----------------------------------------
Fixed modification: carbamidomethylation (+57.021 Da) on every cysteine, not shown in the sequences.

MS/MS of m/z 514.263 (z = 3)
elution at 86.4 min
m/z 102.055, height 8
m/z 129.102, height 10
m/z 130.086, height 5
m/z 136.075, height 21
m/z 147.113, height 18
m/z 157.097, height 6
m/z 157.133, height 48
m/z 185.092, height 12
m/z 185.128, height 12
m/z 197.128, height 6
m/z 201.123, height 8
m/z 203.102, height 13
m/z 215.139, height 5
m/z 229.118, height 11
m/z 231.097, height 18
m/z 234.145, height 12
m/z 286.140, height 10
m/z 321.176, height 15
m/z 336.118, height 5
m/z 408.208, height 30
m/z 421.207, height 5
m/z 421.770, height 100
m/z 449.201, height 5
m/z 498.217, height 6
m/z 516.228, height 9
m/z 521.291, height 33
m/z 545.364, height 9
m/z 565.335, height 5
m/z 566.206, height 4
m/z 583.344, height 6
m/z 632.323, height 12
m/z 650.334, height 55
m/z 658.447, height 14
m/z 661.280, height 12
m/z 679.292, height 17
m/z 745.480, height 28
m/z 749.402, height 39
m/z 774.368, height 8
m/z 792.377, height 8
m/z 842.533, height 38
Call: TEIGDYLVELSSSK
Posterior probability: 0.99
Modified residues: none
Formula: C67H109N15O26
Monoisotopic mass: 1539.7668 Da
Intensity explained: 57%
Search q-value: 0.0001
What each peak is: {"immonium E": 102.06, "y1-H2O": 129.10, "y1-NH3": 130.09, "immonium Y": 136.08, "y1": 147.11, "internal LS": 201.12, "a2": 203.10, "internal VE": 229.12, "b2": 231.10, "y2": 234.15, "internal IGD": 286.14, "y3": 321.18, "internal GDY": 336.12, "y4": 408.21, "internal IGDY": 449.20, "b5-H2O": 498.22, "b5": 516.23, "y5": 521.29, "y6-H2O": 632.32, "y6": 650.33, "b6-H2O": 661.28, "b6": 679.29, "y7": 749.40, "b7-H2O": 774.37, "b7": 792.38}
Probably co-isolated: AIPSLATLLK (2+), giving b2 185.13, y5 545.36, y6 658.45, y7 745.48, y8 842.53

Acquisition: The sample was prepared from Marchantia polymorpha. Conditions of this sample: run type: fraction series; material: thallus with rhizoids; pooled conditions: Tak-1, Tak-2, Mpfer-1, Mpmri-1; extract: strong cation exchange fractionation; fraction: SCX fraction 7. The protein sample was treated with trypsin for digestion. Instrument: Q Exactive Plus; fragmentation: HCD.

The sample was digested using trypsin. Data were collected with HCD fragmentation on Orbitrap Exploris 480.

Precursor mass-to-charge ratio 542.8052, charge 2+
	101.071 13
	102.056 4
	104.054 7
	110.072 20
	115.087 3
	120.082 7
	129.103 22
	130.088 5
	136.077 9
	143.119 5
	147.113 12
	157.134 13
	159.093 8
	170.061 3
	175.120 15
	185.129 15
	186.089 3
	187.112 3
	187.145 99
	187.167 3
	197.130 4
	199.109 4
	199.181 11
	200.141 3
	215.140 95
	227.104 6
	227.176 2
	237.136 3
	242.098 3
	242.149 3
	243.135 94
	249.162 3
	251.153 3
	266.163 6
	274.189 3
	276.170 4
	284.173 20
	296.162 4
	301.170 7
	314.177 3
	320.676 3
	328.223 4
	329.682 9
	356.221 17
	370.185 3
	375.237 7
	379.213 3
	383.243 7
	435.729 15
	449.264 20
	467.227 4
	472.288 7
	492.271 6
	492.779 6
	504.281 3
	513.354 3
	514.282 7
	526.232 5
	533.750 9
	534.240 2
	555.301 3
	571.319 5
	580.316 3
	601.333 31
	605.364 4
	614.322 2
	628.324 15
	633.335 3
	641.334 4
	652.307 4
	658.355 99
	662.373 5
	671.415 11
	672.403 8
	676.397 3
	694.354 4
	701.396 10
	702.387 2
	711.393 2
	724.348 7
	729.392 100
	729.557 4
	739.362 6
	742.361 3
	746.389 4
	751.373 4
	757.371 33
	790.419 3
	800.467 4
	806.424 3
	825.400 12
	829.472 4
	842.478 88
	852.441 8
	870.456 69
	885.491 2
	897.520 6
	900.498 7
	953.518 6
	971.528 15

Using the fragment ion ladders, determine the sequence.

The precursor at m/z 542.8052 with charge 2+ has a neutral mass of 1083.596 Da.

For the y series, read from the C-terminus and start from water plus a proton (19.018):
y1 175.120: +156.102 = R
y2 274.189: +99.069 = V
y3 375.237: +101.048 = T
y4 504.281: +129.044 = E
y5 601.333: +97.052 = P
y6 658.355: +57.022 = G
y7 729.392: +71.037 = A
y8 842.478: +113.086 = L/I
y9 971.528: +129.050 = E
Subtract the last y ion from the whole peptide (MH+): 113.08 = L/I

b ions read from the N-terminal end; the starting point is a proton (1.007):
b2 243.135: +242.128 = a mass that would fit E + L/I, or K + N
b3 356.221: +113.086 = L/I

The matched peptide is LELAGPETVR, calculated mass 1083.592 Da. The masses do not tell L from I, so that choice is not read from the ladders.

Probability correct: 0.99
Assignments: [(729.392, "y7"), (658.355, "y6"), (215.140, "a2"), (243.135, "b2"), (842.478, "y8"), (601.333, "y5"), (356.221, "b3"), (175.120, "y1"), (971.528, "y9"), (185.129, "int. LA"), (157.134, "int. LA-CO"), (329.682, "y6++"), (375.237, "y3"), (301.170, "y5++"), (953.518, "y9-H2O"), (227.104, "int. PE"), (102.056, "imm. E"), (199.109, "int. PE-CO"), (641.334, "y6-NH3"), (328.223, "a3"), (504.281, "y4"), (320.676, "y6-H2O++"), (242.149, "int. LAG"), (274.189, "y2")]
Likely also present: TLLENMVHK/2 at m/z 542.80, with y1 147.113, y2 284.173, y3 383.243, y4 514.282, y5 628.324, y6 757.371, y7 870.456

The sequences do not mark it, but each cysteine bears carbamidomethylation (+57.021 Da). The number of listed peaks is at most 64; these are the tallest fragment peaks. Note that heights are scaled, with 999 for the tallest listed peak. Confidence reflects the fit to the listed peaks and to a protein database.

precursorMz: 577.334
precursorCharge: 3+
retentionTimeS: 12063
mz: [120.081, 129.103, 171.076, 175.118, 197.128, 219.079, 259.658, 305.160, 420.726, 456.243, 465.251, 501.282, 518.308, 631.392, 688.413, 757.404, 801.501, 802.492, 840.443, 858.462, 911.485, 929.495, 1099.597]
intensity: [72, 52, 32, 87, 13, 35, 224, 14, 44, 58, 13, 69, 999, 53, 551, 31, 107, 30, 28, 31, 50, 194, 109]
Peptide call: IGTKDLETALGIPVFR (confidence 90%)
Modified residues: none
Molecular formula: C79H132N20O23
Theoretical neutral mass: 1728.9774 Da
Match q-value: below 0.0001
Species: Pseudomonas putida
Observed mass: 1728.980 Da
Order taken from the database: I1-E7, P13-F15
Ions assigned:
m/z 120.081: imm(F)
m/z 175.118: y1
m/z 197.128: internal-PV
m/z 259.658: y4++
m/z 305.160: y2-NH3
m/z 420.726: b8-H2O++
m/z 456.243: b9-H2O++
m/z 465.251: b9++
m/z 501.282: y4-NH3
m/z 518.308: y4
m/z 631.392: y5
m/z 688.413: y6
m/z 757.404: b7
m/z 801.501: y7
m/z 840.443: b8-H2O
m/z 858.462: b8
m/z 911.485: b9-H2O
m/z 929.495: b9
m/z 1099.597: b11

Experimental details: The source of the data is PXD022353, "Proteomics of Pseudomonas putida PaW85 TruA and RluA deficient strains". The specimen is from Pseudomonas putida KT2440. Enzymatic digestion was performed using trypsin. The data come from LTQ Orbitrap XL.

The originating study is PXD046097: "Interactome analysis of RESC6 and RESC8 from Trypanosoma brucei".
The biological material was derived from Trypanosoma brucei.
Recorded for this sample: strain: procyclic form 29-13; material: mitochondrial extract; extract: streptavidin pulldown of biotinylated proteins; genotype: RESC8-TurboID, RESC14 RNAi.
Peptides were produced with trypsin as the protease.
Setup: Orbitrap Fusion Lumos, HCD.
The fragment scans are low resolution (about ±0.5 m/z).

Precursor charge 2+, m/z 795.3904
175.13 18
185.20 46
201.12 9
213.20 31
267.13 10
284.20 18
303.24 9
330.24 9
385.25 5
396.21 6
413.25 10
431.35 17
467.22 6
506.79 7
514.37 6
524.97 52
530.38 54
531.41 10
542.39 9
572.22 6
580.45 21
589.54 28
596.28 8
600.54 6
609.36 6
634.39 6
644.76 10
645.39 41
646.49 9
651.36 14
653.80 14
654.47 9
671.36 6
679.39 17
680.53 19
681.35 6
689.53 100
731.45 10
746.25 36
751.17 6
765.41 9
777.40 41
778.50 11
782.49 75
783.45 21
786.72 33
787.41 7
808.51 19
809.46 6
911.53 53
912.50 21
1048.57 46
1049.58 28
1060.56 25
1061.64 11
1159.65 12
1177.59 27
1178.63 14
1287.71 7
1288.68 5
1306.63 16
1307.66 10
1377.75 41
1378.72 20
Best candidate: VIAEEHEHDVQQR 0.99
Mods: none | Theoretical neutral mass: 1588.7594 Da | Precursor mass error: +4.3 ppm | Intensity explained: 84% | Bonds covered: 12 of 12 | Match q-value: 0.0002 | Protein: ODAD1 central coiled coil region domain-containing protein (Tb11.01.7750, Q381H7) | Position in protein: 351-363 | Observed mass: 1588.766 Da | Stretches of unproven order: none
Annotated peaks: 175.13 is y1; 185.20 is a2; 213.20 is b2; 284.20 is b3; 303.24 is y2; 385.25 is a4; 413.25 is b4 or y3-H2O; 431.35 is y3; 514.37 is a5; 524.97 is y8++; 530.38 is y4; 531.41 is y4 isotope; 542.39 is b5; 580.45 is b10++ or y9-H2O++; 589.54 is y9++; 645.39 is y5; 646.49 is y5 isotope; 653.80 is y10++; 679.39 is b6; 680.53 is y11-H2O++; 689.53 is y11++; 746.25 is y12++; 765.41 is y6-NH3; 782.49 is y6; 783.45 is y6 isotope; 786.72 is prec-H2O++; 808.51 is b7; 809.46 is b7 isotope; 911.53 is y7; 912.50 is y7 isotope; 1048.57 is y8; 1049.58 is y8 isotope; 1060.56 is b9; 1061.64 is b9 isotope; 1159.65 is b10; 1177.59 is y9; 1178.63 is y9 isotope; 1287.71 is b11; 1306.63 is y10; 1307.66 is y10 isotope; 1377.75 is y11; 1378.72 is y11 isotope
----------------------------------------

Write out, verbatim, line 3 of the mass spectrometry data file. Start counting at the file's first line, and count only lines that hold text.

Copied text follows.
elution at 86.4 min